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Law Educator, Esq.
Law Educator, Esq., Attorney
Category: Employment Law
Satisfied Customers: 116789
Experience:  20+ Years of Employment Law Experience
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I am submitting my letter of resignation to my employer of

Customer Question

I am submitting my letter of resignation to my employer of 10 years today, to accept a position at a competitor company. Not sure if it matters, but my company is headquartered in CA, but I work remote in DE.
I signed a document in 2011 (I was required to, or faced termination) that indicated "either party wish to terminate the employment relationship, a minimum of 3 months notice must be provided by the terminating party."
At that time, I contacted a lawyer thru this site, and was advised that this document wasn't actually a legally binding contract, as there was no end date? If I understood correctly, it was instead a term of employment, and that as an at-will employee, I could accept that or leave. My question now is how enforceable is that? I would like to end my employment in mid-Sept, giving 6-7 weeks notice, but am being told by my manager that I am required to stay thru the end of Oct. This seems excessive.
My new employer is willing to be flexible with my start date, but indicated that I needed to begin before the start of Q4 (Sept 30) to qualify for a pro-rated year end bonus.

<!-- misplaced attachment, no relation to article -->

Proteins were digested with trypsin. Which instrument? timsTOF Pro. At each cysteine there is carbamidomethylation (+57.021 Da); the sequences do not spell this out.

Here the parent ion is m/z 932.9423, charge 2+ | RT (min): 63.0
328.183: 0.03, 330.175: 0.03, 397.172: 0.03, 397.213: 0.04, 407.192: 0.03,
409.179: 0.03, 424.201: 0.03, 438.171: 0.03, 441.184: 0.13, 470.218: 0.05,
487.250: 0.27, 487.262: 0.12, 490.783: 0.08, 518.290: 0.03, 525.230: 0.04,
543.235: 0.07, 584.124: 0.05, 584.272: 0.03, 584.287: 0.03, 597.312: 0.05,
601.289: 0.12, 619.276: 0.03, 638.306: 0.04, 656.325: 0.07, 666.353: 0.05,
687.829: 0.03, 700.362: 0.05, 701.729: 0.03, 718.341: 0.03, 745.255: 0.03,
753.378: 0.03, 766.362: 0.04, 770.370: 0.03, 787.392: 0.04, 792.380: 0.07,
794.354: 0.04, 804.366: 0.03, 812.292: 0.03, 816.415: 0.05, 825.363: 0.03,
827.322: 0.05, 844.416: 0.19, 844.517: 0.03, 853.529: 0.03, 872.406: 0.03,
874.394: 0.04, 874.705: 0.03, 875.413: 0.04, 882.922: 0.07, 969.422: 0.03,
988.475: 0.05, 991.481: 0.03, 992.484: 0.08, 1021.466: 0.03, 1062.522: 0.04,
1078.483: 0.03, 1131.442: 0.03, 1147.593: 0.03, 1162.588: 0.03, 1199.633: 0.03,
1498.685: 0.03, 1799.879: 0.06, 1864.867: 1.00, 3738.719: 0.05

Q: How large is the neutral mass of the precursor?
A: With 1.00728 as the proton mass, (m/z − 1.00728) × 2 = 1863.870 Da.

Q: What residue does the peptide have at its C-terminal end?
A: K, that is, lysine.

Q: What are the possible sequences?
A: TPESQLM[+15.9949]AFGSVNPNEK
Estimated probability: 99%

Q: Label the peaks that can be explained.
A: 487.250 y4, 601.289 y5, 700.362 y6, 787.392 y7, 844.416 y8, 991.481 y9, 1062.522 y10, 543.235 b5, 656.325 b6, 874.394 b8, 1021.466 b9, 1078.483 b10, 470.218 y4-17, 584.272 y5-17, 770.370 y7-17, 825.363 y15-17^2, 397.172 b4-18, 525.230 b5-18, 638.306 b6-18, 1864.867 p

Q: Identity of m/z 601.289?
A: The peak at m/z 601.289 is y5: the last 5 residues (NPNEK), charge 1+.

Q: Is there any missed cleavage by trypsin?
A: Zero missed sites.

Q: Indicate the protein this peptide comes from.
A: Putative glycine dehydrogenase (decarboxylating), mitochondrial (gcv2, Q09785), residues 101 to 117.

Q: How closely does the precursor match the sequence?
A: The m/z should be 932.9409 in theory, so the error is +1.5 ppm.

I want to exit professionally, but think that a 3 month notice for a bi-weekly paid position is pretty demanding. Do I have any options?
Submitted: 12 months ago.
Category: Employment Law
Expert:  Law Educator, Esq. replied 12 months ago.
Thank you for your question. I look forward to working with you to provide you the information you are seeking for educational purposes only.
While you did not have a contract for a term, which is what you were told, an agreement regarding a term and condition of employment is still a binding contract if you signed it. It is not a contract guaranteeing employment, it is a contract with you agreeing that in exchange for continued employment you agreed to give 3 month notice of termination. Thus, if you signed agreeing to be bound by that, the courts have no choice but to uphold the agreements made between parties as long as they are not illegal. This is not an illegal agreement to enter into, so you would have to negotiate an earlier release with your employer or would have to comply with it or your employer could sue you for any damages they can prove they incurred (or liquidated damages if they were mentioned in the agreement) for you not honoring the terms of that agreement.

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